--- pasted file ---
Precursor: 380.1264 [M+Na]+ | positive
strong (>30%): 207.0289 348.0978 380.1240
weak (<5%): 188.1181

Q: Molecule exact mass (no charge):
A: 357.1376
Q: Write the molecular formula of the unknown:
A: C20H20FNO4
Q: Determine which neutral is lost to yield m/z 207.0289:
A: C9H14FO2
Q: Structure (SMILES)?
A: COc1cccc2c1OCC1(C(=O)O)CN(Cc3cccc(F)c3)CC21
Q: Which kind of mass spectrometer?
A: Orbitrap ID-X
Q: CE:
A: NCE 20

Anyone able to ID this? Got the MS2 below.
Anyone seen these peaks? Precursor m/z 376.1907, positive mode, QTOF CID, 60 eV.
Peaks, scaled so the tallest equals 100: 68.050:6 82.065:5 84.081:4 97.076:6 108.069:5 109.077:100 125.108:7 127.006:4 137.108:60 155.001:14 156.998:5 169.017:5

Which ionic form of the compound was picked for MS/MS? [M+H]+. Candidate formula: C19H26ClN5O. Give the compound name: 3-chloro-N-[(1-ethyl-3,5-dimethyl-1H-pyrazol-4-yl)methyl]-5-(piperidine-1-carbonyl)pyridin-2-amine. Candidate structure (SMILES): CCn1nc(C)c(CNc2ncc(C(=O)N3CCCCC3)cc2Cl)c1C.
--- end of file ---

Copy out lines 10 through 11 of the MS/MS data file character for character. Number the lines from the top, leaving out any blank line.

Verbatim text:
Q: Structure (SMILES)?
A: COc1cccc2c1OCC1(C(=O)O)CN(Cc3cccc(F)c3)CC21